21 imperial poems

21 imperial poems - Rudyard Kipling, Three Imperial Poems...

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Rudyard Kipling, Three Imperial Poems Rudyard Kipling was born in 1865 in Mumbai India. He was a hugely successful novelist and poet, and the youngest-ever winner of the Nobel Prize for Literature (in 1907). He worked as a novelist in India in the 1880s until he was fired in 1889. He then returned to London, where he had his first literary success with “The Ballad of East and West,” but his collection of short stories The Jungle Book (1894) made him an international superstar. Kipling wrote “The White Man’s Burden” in 1897 to celebrate Queen Victoria’s diamond jubilee, but decided “Recessional” would be more appropriate. He eventually published “The White Man’s Burden” in the American magazine McClure’s in 1899, with the subtitle “The United States and the Philippine Islands.” 1. The Ballad of East and West (1889) Oh, East is East, and West is West, and never the twain shall meet, Till Earth and Sky stand presently at God's great Judgment Seat; But there is neither East nor West, Border, nor Breed, nor Birth, When two strong men stand face to face, though they come from the ends of the earth! Kamal is out with twenty men to raise the Border-side, And he has lifted the Colonel's mare that is the Colonel's pride. He has lifted her out of the stable-door between the dawn and the day, And turned the calkins upon her feet, and ridden her far away. Then up and spoke the Colonel's son that led a troop of the Guides: "Is there never a man of all my men can say where Kamal hides?" Then up and spoke Mohammed Khan, the son of the Ressaldar: "If ye know the track of the morning-mist, ye know where his pickets are. At dusk he harries the Abazai, at dawn he is into Bonair, But he must go by Fort Bukloh to his own place to fare, So if ye gallop to Fort Bukloh as fast as a bird can fly, By the favour of God ye may cut him off ere he win to the Tongue of Jagai. But if he be past the Tongue of Jagai, right swiftly turn ye then, For the length and the breadth of that grisly plain is sown with Kamal's men. There is rock to the left, and rock to the right, and low lean thorn between, And ye may hear a breech-bolt snick where never a man is seen." The Colonel's son has taken a horse, and a raw rough dun was he, With the mouth of a bell and the heart of Hell and the head of the gallows-tree. The Colonel's son to the Fort has won, they bid him stay to eat,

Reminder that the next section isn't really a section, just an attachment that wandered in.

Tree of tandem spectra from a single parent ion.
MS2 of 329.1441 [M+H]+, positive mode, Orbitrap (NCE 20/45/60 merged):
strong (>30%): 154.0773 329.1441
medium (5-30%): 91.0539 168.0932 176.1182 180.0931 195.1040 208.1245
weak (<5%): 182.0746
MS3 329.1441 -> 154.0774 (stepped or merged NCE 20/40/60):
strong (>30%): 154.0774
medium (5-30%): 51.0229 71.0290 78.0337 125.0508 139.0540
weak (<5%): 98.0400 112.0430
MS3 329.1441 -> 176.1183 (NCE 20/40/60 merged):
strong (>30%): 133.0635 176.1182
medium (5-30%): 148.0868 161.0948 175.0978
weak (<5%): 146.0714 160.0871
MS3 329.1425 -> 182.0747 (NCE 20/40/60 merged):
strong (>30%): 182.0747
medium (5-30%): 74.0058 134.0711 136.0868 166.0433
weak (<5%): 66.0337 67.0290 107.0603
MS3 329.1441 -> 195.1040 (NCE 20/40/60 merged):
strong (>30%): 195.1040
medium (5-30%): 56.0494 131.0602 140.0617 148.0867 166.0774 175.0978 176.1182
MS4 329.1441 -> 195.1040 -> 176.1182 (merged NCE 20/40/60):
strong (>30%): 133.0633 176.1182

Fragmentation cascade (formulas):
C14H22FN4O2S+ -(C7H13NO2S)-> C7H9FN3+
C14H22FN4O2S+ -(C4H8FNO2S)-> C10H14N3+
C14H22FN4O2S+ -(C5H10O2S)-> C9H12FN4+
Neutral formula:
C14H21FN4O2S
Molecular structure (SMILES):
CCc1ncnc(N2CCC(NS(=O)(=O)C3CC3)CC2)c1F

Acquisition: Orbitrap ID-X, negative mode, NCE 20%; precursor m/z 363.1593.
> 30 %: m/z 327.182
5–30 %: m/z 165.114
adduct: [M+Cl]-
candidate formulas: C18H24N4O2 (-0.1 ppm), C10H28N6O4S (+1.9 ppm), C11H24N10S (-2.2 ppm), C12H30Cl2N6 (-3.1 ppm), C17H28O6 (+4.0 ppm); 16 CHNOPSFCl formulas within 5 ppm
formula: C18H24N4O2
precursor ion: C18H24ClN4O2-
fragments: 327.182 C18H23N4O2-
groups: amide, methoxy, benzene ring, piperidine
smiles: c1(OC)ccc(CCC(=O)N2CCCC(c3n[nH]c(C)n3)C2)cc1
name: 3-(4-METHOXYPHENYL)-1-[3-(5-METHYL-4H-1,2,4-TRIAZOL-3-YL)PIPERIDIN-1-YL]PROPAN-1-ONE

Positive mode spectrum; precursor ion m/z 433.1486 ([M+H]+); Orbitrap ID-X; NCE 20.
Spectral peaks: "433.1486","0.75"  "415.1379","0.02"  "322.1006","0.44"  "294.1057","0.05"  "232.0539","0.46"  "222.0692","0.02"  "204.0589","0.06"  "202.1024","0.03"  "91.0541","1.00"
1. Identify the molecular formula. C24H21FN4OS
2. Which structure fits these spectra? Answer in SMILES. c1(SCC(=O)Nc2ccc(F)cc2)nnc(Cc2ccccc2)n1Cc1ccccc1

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21 imperial poems - Rudyard Kipling, Three Imperial Poems...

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